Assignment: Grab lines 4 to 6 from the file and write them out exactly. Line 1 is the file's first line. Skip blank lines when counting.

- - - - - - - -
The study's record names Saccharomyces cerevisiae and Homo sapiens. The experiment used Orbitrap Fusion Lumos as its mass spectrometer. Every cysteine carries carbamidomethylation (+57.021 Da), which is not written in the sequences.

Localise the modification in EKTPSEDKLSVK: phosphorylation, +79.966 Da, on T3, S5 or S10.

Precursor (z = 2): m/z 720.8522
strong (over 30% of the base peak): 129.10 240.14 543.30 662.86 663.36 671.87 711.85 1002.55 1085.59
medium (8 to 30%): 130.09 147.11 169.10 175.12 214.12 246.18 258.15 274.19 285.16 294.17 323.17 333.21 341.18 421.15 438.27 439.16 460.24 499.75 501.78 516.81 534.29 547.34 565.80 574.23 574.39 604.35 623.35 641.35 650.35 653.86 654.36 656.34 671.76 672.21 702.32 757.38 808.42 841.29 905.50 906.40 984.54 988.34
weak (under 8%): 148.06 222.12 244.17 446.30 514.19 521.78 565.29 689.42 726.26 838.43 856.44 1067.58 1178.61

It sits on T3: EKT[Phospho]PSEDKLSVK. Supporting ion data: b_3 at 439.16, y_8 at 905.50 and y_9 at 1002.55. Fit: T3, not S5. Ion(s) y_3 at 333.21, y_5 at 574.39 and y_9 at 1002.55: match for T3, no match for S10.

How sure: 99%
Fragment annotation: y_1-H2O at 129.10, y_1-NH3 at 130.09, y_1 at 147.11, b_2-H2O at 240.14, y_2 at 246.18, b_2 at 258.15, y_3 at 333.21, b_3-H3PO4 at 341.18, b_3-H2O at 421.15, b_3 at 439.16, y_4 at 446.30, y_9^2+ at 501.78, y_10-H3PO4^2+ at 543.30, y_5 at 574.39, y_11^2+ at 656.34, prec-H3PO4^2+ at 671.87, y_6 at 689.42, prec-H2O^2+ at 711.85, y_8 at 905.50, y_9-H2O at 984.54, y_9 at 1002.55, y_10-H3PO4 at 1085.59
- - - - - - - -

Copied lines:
strong (over 30% of the base peak): 129.10 240.14 543.30 662.86 663.36 671.87 711.85 1002.55 1085.59
medium (8 to 30%): 130.09 147.11 169.10 175.12 214.12 246.18 258.15 274.19 285.16 294.17 323.17 333.21 341.18 421.15 438.27 439.16 460.24 499.75 501.78 516.81 534.29 547.34 565.80 574.23 574.39 604.35 623.35 641.35 650.35 653.86 654.36 656.34 671.76 672.21 702.32 757.38 808.42 841.29 905.50 906.40 984.54 988.34
weak (under 8%): 148.06 222.12 244.17 446.30 514.19 521.78 565.29 689.42 726.26 838.43 856.44 1067.58 1178.61